There are also a ton of extra filter modes - including low-pass emulations of the Roland JP-08 and Alpha Juno, and CEM 3372, as well as a 36/60dB Brickwall, the 12/24dB Moog ladder from Dune’s sister synth The Legend, and a Deep Notch - plus new Formant, filter, Vowel filter, Phaser and Hard Foldback filter effects. 

Epic effects

The EQ may have seen the most obvious improvement among Dune’s effects for v3, but every one of the synth’s seven signal processing modules has been blessed with new algorithms and modes. 

The Delay gets six further types, taking the total to 11. Among them, L-C-R alternates echoes between left, right and centre, Filtered incorporates a filter, and Swing lets you dial in offset for every other echo. 

The Reverb module’s new Shimmer Hall and Shimmer Room algorithms are able to employ pitchshifting for strange harmonic ambiences, while Cathedral and Studio Room provide users with extreme spatial options at both ends of the size scale. 

The Chorus and Phaser effects are bolstered by a range of new Roland- inspired models - specifically, the Dimension-D and JP-8000 (Chorus and Flanger, with Rate and filter parameters), and the Boss PH-2 Super Phaser pedal. 

Unusual in a synth, the Opto Compressor mode is ripe for experimentation with its languid attack. And the already well-stocked Distortion module can now serve up Fuzz Face and ‘Dirt’ stompbox flavours, and a tasty alternative to bitcrushing with the Dynacrush algorithm.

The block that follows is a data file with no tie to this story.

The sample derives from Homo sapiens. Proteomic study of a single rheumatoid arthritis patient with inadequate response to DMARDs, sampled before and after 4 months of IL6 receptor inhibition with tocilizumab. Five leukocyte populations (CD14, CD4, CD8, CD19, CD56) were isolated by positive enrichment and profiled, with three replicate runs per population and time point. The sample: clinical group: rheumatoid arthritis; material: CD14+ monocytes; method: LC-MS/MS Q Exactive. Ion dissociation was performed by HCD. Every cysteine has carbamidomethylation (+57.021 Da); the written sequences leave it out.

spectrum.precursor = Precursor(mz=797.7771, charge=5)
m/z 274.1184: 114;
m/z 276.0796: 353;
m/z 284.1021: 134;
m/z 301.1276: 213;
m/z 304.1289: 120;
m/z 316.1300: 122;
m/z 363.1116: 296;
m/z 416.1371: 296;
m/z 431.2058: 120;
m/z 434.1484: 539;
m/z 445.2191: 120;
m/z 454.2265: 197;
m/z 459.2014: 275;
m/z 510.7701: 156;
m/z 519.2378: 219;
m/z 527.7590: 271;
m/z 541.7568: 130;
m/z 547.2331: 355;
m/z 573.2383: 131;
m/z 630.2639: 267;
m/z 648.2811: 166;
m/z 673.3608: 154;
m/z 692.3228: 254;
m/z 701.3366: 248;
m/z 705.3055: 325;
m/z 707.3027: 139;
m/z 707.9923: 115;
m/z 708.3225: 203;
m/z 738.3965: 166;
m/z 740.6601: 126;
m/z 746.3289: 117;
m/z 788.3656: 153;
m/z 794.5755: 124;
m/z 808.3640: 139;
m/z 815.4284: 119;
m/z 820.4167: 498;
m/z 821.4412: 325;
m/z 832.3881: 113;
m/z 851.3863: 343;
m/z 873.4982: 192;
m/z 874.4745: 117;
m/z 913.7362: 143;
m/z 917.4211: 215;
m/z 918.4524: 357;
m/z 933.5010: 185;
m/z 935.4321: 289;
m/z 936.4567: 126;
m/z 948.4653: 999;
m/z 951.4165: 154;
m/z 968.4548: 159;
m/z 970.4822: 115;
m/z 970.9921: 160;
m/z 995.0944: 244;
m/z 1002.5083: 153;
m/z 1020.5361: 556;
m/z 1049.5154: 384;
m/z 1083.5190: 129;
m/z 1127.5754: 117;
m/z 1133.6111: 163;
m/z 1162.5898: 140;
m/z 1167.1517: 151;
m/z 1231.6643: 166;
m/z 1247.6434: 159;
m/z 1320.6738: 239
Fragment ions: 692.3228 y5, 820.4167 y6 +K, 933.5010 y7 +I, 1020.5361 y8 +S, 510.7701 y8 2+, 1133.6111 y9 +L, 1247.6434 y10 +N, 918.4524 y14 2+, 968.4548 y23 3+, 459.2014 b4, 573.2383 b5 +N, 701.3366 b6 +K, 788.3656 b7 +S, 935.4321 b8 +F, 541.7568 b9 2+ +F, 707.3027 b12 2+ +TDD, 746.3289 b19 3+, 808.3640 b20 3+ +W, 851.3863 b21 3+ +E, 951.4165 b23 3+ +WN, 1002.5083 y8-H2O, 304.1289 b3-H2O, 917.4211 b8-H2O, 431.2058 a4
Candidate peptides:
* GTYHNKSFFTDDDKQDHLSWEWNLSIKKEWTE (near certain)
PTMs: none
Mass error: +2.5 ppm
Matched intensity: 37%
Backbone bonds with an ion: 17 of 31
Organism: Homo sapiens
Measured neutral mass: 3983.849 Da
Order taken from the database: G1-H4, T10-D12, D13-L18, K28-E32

While we’re on a frequency-shaping tip, Dune 3’s EQ effect expands on the simple three-band (low/high shelves, parametric mid) design of old with the addition of a second parametric band, 12/24/36/48dB low- and high-cut filters, and a graphical editor for node-dragging adjustment of the shelving and parametric bands. Other changes in the effects department are summarised in Epic effects

That’s the standout improvements in Dune 3 covered, but a few of the less attention-grabbing tweaks are worth mentioning, too. For starters, you can now switch between two independent arpeggiators, and toggle playback with a footpedal or other controller via the new Arp Hold modulation target. Then there’s the Alternate mod source, for jumping target parameters between positive and negative values; a pink noise option for the noise generator; presets for the MSEGs; four GUI resolutions, from tiny to enormous; unlimited undo/redo, even across patch changes; and a brickwall limiter on the output. 

Sand storm 

While, as suggested earlier, Dune 3 could never have been as radical an overhaul of Dune 2 as Dune 2 was of Dune, this is still a thoroughly worthy update to one of the finest softsynths around. The Swarm oscillator, new filter features and enhanced effects make front-panel programming more flexible than ever, and the Wavetable Editor gives Dune parity with the likes of Serum and Thorn when it comes to wave design. The Wavetable Editor is quite laggy and slow to respond to mouse input (on our test 2018 MacBook Pro, at any rate), however. Hopefully this will be improved in a patch. 

If we had to choose a single instrument to cover all our synthesis needs without making compromises in any of them, Dune 3 would be towards the top of the shortlist. It’s easy and enjoyable to use, up there with the very best sonically, and - if you’re buying it for the first time, at least - great value for money.